Health Services Director
General Dr. Anil Jasinghe
– Pic by Ruwan Walpola
- 3 men diagnosed, 2 travelled from Italy, 1 Germany
- 2 patients at IDH, 1 at Polonnaruwa hospital
- 2 new quarantine centres established in Diyatalawa and Kahagolla
- 17 hospitals equipped to treat virus patients
- Health Min. considering allowing private hospitals to test
- To get fresh equipment and repair ventilators, China aid arrives
- Measures to disinfect public transport from today
- Migrant workers banned from leaving SL
By the Daily FT News Desk
As three more COVID-19 patients were identified in Sri Lanka, bringing the number to five, the Government yesterday put in place nearly a dozen precautionary measures to combat the virus and contain any possible spread.
The measures included expanding travel bans, limiting migrant workers, closing universities and pre-schools, instituting new quarantine measures, disinfecting public transport, limiting public gatherings, improving information dissemination and establishing two new quarantine centres.
Last evening the Government Information Department releasing a statement notified three men had been diagnosed. A 41-year-old man had recently returned from Germany and was receiving treatment at the Infectious Diseases Hospital (IDH); the second, a 37-year-old, had returned from Italy and was quarantined at the facility in Kandakadu and is currently receiving treatment at the Polonnaruwa hospital; while the third, a 43-year-old, who had also arrived from Italy, is at IDH.
One additional quarantine centre has been set up in Diyathalawa and another at Kahagolla, bringing the total number of centres to four, apart from the Infectious Diseases Hospital (IDH), which is a treatment centre.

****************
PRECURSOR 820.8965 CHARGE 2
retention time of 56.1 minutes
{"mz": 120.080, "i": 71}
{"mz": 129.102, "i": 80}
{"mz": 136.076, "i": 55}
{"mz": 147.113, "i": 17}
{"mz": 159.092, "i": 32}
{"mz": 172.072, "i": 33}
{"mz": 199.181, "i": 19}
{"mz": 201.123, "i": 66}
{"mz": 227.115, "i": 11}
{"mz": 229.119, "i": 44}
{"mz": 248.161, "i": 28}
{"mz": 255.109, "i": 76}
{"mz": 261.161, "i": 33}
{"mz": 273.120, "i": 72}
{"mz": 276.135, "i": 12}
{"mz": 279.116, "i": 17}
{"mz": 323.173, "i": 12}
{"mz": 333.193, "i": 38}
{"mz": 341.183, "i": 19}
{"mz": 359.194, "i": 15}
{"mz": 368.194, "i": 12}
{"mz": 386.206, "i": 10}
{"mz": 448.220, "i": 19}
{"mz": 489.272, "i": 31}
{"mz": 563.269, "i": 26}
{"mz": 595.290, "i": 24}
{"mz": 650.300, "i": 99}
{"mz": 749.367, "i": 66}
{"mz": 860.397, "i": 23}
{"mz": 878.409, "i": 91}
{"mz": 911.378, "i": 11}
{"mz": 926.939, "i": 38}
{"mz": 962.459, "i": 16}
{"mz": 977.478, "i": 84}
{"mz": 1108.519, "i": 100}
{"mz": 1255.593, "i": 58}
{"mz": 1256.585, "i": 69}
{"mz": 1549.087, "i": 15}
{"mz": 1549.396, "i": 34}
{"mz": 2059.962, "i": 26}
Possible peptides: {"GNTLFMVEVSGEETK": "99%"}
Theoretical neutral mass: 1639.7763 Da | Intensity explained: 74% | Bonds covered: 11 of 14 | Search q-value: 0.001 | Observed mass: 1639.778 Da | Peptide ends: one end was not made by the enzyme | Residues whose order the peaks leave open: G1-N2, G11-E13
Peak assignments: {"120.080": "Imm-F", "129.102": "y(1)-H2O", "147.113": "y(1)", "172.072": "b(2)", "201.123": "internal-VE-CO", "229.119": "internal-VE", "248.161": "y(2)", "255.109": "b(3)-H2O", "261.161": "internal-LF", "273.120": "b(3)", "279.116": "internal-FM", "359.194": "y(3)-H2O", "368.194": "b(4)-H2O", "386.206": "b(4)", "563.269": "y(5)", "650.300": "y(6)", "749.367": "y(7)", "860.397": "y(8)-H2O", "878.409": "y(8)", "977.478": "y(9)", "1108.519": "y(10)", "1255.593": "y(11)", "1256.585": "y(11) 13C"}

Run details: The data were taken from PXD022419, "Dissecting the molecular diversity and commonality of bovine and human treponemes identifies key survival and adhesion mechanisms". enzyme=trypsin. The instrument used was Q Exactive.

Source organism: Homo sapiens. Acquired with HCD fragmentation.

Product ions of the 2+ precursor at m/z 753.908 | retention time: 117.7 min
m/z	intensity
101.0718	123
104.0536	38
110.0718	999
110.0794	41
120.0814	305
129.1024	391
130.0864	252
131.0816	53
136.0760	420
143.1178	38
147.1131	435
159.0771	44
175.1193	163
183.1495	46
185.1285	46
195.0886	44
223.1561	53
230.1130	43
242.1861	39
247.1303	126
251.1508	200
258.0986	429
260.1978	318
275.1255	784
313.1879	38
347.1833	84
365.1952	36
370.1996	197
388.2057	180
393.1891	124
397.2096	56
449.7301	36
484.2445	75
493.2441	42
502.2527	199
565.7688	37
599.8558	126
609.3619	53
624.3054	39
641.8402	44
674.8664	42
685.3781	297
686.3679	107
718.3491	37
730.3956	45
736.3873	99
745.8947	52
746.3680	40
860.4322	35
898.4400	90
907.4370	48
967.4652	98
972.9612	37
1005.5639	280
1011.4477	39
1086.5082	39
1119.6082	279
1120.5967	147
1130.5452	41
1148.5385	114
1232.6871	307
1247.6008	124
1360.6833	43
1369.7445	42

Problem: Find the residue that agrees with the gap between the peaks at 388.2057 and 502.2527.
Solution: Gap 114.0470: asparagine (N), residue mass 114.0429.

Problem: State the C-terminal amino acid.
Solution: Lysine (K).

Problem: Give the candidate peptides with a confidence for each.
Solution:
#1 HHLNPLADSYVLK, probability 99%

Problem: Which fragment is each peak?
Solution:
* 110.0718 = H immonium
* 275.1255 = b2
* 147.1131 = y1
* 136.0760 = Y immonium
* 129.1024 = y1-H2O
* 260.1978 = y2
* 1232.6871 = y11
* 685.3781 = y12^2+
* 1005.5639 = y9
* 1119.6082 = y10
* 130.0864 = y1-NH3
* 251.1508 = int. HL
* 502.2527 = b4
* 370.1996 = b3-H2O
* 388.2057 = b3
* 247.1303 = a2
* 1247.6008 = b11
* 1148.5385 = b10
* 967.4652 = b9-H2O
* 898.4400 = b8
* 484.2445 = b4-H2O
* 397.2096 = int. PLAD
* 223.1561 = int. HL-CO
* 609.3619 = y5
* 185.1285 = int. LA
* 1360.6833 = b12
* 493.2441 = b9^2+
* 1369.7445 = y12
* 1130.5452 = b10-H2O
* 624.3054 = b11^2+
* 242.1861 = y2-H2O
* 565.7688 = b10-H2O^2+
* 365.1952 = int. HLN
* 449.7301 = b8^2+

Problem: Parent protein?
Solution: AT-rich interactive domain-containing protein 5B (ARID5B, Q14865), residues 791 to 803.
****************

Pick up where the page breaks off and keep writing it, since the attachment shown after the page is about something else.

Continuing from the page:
As public concern intensified, the Government took several decisions to step up the battle against COVID-19 in the country. At a high-level meeting held at the Presidential Secretariat on Friday afternoon presided over by President Gotabaya Rajapaksa, additional decisions were also made. Prime Minister Mahinda Rajapaksa was also present.
According to a statement released by the President’s Media Division, the President had instructed officials to suspend issuing visa to people from European countries for two weeks and it had also been decided to quarantine every Sri Lankan arriving from Europe for 14 days. It has also been decided to restrict public gathering and functions to the maximum possible extent, but there was no decision at the time of going to press on whether political functions and rallies would be suspended.
The President had also proposed the establishment of a Task Force at a permanent location to take decisions as additional information emerges on the spread of infections. Steps have also been taken with the assistance of the World Health Organization (WHO) to expedite the diagnosis process, the President had observed.
WHO had also agreed to extend its cooperation towards the continuation of measures already taken by Sri Lanka to thwart further spread of the disease, the statement said.
During the meeting, attention was drawn to regulate the distribution process of face masks so they could be purchased from anywhere. The President also advised officials to facilitate the purchase of face masks at a controlled price. It was noted at the discussion that the firms, which can produce 150,000 face masks daily, had been identified.
A decision has also been made to disinfect buses and trains used for public transportation from today (14). The security forces will provide assistance in this regard. Strategies used by China to deal with the COVID-19 will also be studied by Sri Lanka so they could be adapted to local conditions.
“At present, China has successfully controlled the spread of COVID-19. China had given high priority to manage the social behaviours in a way that contributed to the effective control of the disease. Officials were advised to study the methods extensively that China has practised in this regard,” the statement added.